A blame game is emerging over IT failures at Heathrow's £4.3bn Terminal 5, after new problems emerged at the weekend, a week on since the opening of British Airways' new hub.
New IT problems emerged on Saturday as the automated baggage 'reconciliation system' experienced what BAA called "a problem", forcing BA to sort bags manually. The system links bar-coded bags to individual passengers, and is designed to automatically control the return of bags as well as the loading of luggage onto flights.
Airport operator BAA said yesterday that the software problems were "resolved" and the baggage system was "functioning well", after BAA worked through Saturday night tackling the issue.
But yesterday it admitted that issues were still being experienced with the technology, and a spokesperson confirmed BAA IT specialists were working with supplier Vanderlande Industries to solve them. Vanderlande was one of the key creators of the overall baggage system, alongside IBM and Alstec.
BA, the sole resident at Terminal 5, has begun to express its discontent at the way the systems problems are being resolved. At the weekend, the carrier was quick to place the blame on BAA, and on its website this morning it apologised to passengers, adding: "We are urging BAA to resolve these issues as soon as possible."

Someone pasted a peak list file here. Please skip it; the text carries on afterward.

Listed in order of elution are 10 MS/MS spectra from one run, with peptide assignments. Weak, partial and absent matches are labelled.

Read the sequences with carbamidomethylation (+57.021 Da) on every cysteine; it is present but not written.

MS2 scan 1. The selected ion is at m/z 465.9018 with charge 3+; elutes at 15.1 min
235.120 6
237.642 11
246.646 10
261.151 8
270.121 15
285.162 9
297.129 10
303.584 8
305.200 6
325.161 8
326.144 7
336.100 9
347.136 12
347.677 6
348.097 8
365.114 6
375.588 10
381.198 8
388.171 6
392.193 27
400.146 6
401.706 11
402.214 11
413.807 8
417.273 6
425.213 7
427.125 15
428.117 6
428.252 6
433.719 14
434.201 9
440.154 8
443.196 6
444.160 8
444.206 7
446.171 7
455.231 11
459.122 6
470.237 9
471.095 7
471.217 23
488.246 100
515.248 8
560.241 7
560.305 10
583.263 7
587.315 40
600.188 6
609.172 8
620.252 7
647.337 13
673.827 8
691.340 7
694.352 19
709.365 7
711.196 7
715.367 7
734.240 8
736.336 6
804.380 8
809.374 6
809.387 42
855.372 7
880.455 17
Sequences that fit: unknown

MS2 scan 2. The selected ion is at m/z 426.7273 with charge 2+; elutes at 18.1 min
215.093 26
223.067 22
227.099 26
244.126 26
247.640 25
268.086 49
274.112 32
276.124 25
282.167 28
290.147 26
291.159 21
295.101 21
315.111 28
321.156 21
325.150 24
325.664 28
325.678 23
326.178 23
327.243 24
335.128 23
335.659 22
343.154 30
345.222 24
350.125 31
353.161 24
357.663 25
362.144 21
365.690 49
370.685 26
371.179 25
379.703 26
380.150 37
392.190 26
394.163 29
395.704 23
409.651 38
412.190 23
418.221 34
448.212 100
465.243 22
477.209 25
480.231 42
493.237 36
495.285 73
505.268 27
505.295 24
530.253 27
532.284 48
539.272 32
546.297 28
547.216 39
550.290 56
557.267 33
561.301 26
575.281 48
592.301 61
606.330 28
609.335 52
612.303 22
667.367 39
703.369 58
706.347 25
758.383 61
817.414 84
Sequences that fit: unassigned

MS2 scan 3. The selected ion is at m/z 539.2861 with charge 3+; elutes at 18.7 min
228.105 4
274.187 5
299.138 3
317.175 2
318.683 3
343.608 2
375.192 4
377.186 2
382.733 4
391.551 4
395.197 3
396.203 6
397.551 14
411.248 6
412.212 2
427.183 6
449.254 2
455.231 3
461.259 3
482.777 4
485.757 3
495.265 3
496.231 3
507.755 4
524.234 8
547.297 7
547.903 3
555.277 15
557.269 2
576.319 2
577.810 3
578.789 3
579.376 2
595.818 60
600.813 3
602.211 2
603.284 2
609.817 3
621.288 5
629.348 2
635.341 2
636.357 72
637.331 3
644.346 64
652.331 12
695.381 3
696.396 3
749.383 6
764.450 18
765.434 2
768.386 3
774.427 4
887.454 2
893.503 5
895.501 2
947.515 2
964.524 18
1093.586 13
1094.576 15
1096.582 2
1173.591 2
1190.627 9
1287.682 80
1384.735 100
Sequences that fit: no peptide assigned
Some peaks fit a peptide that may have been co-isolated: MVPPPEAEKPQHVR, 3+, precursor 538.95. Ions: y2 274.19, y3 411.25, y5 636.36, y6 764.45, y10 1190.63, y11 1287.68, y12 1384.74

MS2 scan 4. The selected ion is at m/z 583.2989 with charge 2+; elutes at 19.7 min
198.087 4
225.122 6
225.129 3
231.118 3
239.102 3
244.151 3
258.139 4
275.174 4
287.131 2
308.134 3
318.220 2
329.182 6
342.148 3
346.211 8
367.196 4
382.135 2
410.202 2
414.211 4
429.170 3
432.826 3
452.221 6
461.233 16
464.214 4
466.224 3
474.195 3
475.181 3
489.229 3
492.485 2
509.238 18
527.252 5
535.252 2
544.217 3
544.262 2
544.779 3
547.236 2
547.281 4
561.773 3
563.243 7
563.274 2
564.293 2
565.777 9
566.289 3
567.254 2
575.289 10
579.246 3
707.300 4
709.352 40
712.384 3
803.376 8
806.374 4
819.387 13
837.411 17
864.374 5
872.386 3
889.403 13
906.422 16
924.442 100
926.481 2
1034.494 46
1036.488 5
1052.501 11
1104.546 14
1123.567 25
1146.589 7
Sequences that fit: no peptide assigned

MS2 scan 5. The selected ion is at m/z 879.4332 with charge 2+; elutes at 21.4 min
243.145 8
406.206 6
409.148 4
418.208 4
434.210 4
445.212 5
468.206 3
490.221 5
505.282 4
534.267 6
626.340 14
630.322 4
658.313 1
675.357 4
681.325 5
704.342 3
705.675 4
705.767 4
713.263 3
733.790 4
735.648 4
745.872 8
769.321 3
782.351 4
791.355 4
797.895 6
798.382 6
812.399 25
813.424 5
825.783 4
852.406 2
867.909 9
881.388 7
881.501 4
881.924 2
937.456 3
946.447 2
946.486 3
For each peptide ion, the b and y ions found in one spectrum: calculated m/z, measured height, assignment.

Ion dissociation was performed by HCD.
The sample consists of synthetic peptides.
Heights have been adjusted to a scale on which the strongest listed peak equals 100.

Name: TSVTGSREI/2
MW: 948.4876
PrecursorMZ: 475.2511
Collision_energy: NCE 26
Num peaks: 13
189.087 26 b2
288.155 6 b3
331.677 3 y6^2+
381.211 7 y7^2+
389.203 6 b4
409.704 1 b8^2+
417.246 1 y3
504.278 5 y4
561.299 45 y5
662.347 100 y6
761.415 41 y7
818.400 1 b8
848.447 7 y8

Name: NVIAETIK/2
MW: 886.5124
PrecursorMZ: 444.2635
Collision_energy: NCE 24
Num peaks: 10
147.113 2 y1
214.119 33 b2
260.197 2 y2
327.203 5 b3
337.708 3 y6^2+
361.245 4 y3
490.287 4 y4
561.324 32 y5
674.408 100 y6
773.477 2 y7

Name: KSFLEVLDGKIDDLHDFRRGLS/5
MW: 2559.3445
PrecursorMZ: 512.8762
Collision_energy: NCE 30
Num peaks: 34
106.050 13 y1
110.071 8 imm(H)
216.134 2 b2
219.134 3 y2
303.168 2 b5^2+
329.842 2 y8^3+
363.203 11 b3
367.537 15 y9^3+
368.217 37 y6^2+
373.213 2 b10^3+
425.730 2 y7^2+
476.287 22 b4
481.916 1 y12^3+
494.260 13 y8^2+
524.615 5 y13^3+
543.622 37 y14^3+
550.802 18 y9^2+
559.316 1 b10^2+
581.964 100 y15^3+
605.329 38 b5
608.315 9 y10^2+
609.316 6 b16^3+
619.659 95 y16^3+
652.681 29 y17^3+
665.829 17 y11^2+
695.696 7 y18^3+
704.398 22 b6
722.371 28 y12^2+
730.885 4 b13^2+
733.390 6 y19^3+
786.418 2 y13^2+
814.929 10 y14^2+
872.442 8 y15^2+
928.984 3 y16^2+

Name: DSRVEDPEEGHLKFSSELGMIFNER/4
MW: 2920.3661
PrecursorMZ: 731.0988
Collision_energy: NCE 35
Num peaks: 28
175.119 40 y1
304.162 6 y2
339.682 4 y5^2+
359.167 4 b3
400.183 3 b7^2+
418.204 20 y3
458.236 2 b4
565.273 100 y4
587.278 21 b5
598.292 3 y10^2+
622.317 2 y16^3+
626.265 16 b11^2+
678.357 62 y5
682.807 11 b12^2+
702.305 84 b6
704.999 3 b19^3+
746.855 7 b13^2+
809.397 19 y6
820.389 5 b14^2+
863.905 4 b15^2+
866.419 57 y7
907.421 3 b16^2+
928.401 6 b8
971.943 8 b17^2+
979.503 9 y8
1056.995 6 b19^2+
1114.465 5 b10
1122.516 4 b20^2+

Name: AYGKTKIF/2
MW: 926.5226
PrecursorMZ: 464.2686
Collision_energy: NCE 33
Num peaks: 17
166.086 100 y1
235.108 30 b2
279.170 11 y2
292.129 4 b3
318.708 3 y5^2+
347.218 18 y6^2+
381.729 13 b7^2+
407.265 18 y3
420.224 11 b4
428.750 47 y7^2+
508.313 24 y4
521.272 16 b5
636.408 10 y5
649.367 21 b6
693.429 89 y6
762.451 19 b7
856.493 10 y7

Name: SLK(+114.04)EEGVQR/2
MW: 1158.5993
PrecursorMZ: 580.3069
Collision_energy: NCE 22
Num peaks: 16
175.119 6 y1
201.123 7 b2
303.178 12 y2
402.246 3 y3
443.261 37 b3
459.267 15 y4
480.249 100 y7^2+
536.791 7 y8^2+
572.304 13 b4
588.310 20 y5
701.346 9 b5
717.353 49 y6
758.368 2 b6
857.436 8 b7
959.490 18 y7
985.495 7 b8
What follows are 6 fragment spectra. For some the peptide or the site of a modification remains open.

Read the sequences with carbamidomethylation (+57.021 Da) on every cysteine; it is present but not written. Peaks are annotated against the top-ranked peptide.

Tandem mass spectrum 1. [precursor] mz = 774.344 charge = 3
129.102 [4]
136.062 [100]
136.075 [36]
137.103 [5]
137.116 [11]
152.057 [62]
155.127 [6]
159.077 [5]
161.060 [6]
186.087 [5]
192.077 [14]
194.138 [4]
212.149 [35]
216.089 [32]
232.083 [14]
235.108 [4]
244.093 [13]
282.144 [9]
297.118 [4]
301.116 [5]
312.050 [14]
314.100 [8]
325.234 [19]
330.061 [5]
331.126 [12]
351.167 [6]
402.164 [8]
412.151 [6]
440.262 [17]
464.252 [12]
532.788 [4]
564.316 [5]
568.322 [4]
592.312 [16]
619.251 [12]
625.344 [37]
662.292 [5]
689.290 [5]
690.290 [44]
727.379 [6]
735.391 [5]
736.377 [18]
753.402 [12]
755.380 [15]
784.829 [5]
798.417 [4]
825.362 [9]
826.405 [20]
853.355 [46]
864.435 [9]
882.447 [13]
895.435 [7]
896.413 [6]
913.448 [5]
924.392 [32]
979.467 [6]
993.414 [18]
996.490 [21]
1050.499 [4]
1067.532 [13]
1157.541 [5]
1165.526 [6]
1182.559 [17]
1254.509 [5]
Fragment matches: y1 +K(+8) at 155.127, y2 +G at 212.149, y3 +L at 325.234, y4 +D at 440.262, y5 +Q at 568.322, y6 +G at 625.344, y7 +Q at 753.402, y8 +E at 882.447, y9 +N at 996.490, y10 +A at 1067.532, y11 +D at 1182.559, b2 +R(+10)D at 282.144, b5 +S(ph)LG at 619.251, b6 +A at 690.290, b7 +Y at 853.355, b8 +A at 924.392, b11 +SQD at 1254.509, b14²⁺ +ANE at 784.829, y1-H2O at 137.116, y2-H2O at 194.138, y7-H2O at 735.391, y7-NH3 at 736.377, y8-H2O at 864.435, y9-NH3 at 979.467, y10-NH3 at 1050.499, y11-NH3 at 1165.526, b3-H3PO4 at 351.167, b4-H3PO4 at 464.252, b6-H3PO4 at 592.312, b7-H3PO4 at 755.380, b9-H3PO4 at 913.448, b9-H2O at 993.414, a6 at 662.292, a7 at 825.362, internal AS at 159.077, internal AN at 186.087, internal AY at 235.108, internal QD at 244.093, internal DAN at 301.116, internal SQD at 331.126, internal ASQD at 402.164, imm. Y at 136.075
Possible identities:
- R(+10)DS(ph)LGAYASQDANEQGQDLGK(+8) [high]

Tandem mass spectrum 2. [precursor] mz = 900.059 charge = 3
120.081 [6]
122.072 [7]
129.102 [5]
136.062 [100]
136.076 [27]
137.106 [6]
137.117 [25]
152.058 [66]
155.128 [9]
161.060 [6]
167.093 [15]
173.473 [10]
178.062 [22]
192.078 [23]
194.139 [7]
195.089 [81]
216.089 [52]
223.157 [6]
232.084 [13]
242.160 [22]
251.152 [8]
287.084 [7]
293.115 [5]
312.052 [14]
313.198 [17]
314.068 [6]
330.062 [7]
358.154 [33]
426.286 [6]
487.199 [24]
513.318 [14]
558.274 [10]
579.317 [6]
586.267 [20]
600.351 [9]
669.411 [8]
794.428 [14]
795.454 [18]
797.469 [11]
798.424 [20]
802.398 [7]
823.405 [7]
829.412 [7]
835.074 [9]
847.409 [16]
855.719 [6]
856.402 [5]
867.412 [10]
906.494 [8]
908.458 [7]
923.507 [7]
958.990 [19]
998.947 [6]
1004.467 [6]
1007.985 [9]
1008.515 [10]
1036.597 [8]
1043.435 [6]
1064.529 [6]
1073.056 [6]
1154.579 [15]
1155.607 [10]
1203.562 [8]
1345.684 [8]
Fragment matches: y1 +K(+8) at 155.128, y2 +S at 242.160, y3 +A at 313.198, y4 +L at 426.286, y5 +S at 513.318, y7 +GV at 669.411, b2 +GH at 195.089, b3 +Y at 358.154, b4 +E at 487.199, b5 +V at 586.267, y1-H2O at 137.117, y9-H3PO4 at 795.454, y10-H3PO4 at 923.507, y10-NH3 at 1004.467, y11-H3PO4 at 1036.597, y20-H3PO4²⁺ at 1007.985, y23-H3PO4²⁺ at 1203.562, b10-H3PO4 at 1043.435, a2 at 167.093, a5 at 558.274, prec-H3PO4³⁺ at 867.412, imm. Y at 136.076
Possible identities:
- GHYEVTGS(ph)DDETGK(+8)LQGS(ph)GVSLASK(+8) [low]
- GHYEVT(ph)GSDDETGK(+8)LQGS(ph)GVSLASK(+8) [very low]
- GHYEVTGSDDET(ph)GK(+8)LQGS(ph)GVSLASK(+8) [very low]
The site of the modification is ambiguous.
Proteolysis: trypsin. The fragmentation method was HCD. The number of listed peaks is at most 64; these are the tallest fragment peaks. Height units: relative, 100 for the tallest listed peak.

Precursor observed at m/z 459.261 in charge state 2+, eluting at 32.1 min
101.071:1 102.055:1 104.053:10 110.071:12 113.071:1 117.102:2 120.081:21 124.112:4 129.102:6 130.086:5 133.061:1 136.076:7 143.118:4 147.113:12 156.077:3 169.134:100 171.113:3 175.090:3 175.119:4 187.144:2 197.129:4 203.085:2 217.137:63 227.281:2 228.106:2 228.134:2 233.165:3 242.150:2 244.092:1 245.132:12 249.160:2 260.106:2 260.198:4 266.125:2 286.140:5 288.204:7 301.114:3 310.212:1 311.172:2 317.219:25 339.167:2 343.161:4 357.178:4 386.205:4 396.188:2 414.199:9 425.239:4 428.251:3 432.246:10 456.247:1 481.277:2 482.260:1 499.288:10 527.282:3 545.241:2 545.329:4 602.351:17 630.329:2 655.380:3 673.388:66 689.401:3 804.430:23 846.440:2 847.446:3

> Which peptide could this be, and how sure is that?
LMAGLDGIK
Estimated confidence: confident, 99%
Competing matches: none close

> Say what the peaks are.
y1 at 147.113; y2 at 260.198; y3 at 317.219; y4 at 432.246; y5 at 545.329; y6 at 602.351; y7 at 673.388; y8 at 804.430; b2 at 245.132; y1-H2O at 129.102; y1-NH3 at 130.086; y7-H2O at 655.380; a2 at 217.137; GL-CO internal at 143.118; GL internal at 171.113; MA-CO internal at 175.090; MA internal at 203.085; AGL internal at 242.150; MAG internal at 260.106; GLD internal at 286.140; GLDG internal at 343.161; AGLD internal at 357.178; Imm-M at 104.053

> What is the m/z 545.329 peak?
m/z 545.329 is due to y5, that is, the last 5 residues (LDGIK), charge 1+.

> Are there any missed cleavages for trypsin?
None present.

A spokesperson at the airline said the systems were BAA's responsibility to fix, not BA's. "Just because we're the only airline in the terminal doesn't mean we run the systems," he said.
Last week the baggage system experienced other problems, after log-on issues compounded problems with staff getting into the building to start work. Repeated calls to BA, BAA and IT suppliers associated with the baggage system either resulted in no meaningful information or in the companies referring to each other for comment on the initial problems.
In Terminal 5, baggage is marked with bar codes, instead of by RFID tags, and the codes show passenger names and flight details. The high-tech baggage system was heavily featured in Terminal 5's pre-opening publicity, and was created through 400,000 man hours of software engineering. It forms a key part of the £75m technology expenditure at the new terminal.